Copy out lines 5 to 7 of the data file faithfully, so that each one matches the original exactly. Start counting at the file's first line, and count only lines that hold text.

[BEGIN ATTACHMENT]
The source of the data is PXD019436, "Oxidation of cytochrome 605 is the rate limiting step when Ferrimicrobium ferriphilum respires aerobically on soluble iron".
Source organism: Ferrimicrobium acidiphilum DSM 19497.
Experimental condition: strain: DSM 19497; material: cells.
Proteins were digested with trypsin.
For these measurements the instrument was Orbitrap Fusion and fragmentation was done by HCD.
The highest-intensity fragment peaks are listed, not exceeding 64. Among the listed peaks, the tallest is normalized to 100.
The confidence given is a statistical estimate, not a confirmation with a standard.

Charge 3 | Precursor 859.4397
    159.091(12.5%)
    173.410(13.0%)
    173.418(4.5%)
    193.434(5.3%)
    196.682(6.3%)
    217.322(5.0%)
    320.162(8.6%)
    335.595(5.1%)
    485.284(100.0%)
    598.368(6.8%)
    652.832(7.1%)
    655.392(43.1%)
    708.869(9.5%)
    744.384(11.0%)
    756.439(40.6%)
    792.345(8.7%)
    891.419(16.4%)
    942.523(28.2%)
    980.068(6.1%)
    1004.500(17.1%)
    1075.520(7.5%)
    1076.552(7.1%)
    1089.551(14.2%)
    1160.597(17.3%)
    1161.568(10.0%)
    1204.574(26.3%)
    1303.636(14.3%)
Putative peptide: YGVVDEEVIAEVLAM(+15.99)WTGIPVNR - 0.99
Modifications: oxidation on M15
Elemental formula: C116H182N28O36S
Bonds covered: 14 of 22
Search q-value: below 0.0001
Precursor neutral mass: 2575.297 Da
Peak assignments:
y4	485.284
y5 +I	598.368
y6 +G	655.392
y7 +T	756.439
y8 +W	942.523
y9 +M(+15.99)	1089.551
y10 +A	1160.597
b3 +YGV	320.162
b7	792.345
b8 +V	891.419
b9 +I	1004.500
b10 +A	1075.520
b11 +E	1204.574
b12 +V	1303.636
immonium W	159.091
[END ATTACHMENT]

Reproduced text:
For these measurements the instrument was Orbitrap Fusion and fragmentation was done by HCD.
The highest-intensity fragment peaks are listed, not exceeding 64. Among the listed peaks, the tallest is normalized to 100.
The confidence given is a statistical estimate, not a confirmation with a standard.